"You were more than happy to label inaccurate statements but you didn't label accurate statements as any version of True. The whole reason you go through this exercise is to make sure that the reader gets accurate and unbiased information. Of all organizations, PolitiFact should be hyper-aware of creeping bias in what it publishes. By not doing so you undermine the credibility of your organization and the press as a whole. Ya gotta do better."


One reader thought it was wrong for us to run the article headlined, "Democrats’ playbook for stopping Donald Trump’s Supreme Court pick." It was an explanatory piece and did not receive a rating.

The reader wrote, "While this article has a lot of good information, it is not worthy of a fact-checking site. I realize the subject of a nominee to the Supreme Court is important and most reporters want to weigh in, but I go to other sites for news and speculation about what actions various factions or parties may take. I come to PolitiFact to verify the information provided by other sites who purportedly have inside information or have done some research. In summary, good article, wrong forum."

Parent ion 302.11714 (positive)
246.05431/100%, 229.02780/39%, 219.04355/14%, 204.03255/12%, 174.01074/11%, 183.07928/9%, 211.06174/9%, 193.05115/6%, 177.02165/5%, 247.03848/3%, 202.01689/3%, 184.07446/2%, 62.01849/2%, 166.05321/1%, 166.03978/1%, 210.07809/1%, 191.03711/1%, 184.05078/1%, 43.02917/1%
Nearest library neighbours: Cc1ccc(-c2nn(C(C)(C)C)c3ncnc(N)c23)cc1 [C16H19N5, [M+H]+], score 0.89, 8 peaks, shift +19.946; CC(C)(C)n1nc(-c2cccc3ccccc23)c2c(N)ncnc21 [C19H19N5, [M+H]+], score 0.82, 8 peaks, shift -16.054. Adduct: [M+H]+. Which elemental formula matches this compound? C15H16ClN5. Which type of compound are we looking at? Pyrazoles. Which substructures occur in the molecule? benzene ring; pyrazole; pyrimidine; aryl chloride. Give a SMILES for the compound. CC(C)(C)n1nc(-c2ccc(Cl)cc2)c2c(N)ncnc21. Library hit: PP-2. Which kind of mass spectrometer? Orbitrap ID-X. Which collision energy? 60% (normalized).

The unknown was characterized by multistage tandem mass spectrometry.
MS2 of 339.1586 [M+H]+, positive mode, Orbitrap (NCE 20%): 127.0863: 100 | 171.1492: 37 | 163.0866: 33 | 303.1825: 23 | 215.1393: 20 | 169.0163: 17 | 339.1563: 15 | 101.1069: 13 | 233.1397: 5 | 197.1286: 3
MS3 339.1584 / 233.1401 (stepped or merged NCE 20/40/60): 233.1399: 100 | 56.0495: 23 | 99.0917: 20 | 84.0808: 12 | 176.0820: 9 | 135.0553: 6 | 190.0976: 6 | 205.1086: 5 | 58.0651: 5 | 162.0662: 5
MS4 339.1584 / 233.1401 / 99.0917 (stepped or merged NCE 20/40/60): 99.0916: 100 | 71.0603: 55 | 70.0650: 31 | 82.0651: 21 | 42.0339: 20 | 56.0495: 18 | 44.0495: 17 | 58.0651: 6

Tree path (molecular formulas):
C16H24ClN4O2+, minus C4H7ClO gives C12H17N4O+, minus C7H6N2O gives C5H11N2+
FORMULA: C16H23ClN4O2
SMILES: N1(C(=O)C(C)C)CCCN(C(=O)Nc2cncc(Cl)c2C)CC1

One reader expressed skepticism with our False rating for the statement by the Trump-supporting duo Diamond and Silk that President Barack Obama "secretly gave citizenship to 2,500 Iranians as part of nuke deal." We noted that the allegation stems from comments by Hojjat al-Islam Mojtaba Zolnour, an Iranian official who made the allegation during an interview with the country’s Etemad newspaper and was cited by the country’s semi-official Fars News agency. The report didn’t appear to include any actual evidence.